In my previous two articles I highlighted the Top 5 Sell-Side Advantages of M&A and the Top 5 Buy-Side Advantages of M&A.

Assuming that these advantages [from whatever side you represent] are compelling enough to drive you to buy or sell a business, how do you decide what type of deal structure is best for effectuating the transaction?

Well, acquisitions can take one of two forms: Asset Acquisition or Stock Acquisition. In an asset acquisition the Buyer is purchasing some or all of the target company’s assets/liabilities directly from the company (Seller)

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. The selling company still remains as a shell that is then liquidated/dissolved. In a stock acquisition the Buyer is purchasing the target company’s stock from the company’s selling shareholders.

There are numerous considerations that go into deciding which deal structure is best for you, and sometimes the ultimate decision comes down to whether you are the buyer or the seller.

The following is a brief, high-level breakdown of the Pros and Cons of each option from both the Buyer and the Seller side.

Asset Acquisition (Buyer Side Pros)

– Can pick and chose what assets it wants to purchase

– Can avoid purchasing undesirable liabilities (e.g. lawsuits)

– Step-Up in Tax Basis on assets purchased allows Buyer to realize certain tax benefits (i.e. lower taxable gains on future sale of those assets, reduced present taxes on depreciable and amortizable assets)


Asset Acquisition (Buyer Side Cons)

– Assessing Fair Market Value of Assets being sold can be timely, complex, and expensive

– Transfer of some assets (such as certain contracts) may be difficult or fully prohibited

– All assets purchased, that require a title, must be retitled in the Buyer’s name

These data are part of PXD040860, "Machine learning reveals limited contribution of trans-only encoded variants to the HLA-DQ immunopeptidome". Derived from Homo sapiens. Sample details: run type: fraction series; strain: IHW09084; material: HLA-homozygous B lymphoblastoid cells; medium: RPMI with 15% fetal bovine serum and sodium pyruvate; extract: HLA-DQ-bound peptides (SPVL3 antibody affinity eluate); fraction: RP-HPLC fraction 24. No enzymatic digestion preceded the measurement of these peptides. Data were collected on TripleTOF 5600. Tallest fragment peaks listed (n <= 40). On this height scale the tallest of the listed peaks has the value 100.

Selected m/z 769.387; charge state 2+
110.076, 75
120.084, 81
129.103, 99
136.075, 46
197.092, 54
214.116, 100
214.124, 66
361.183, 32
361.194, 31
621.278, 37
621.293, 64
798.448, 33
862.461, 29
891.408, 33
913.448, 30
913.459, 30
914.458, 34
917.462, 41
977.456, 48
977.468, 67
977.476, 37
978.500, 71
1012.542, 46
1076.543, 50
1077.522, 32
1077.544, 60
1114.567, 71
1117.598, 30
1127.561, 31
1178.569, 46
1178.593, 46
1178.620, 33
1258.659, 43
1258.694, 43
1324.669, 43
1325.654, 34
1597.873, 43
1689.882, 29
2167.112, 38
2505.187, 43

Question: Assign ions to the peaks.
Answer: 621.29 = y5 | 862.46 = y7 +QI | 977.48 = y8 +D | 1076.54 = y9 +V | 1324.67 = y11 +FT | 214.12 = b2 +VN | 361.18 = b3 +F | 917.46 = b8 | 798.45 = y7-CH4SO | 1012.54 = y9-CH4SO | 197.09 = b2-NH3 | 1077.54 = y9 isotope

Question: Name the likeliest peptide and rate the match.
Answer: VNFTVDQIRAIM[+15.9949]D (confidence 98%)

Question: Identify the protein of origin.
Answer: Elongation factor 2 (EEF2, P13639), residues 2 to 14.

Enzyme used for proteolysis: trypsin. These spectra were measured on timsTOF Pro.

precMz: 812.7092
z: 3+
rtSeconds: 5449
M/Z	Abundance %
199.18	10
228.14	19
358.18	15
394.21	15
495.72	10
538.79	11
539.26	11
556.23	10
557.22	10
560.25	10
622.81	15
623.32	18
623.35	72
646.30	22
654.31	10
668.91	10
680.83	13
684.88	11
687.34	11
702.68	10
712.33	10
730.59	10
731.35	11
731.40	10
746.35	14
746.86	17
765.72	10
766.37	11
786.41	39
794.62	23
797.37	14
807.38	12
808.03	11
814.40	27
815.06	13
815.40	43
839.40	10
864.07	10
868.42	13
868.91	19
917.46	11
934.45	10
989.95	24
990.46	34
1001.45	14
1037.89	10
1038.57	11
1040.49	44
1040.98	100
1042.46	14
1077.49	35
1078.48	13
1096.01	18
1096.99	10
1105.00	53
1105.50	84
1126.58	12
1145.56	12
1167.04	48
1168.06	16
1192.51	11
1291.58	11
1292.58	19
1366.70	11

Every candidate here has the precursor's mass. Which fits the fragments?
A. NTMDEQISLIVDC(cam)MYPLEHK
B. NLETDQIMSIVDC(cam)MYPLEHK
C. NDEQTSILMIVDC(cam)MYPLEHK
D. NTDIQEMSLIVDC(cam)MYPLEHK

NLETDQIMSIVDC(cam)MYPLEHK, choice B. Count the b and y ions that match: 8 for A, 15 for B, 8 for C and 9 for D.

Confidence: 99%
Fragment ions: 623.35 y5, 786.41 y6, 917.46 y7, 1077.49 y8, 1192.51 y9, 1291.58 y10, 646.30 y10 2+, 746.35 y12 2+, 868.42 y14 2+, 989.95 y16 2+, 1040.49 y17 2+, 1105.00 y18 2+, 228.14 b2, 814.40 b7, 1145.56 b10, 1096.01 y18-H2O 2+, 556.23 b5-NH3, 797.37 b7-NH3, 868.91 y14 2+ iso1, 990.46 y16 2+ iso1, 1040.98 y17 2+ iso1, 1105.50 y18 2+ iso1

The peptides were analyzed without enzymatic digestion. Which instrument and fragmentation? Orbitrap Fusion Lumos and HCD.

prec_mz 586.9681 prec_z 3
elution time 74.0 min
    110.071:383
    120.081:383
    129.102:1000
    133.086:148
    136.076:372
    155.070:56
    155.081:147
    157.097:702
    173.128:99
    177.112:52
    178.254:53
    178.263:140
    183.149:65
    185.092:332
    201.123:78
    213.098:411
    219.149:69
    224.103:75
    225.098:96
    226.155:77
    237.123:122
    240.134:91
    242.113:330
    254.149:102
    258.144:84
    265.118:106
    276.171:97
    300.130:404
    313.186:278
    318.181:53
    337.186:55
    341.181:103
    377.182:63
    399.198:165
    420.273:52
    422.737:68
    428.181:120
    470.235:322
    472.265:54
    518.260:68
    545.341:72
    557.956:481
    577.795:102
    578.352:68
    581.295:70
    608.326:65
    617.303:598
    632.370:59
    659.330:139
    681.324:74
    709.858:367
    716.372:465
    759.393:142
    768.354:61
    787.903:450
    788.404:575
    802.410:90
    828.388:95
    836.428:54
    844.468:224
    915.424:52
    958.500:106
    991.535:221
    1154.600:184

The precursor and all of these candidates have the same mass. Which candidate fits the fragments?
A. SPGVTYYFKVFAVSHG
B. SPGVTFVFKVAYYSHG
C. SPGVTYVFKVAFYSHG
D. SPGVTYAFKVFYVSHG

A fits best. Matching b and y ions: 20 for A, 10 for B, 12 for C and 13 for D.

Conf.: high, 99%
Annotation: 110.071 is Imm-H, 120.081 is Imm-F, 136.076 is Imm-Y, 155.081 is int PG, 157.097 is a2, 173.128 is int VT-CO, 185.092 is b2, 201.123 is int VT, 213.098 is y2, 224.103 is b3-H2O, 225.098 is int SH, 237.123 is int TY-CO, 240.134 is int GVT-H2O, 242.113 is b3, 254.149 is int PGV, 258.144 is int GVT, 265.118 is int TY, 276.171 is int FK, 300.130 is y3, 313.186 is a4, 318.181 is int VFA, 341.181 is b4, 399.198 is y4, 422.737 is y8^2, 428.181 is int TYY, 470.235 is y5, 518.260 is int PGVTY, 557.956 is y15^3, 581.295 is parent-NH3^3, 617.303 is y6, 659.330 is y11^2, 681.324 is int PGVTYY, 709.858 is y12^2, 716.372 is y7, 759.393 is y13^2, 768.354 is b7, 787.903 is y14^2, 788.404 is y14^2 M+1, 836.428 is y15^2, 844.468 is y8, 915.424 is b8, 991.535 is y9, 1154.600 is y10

– Higher transaction costs due to deal complexity


Asset Acquisition (Seller Side Pros)

– Because of the Buyer Pros, Seller can demand a premium over the Fair Market Value of the prices of the sold assets


Asset Acquisition (Seller Side Cons)

– Assets, except intangible assets, are taxed at a higher rate, ordinary income tax rate (typically between 25% and 39.6% for Federal; plus the applicable state rate) rather than the capital gains rate (Federal is typically 15% although it can vary – in any case it will be cheaper than the ordinary income tax rate; plus the applicable state rate)

– If Seller is a Corporation it will run into the issue of double taxation


Stock Acquisition (Buyer Side Pros)

– Lower Transaction Costs due to reduced complexity

– Buyer can use Seller’s corporate name if it desires


Stock Acquisition (Buyer Side Cons)

– Buyer may acquire unwanted and/or unknown liabilities

– Minority Shareholder of Seller may block or complicate the deal

– Tax-Basis in acquired assets, outside of making certain filings with the IRS, is carried-over rather than stepped-up so there are fewer tax benefits

– Goodwill is not tax-deductible

– All contractual liabilities (i.e. employees, leases, NDA’s) are kept in tact and unable to be changed

– If the deal is financed, the lender may have to consent to the assumption of liabilities
Must adhere to Securities Laws


Stock Acquisition (Seller Side Pros)

– No double taxation AND Reduced Tax Rate – Shareholders are taxed once at the capital gains rate, rather than at the corporate level and then at the ordinary income level

– Usually less complicated if not many Shareholders exist


Stock Acquisition (Seller Side Cons)

– Requires Shareholder Approval

– May require third-party approval (depending on existing contracts)

– Losses ability to retain certain assets

Remember, M&A is very complexed and the finer points of deals can be structured in many different ways. These are some of the high-level pros and cons from each side of the table. There is also the possibility of a “stock sale” being structured as a tax-free reorganization (which is complex but will be the subject of a future post).

As always, when dealing with complex issues, consult the proper professional advisors to help you sift through the many different considerations that come into play.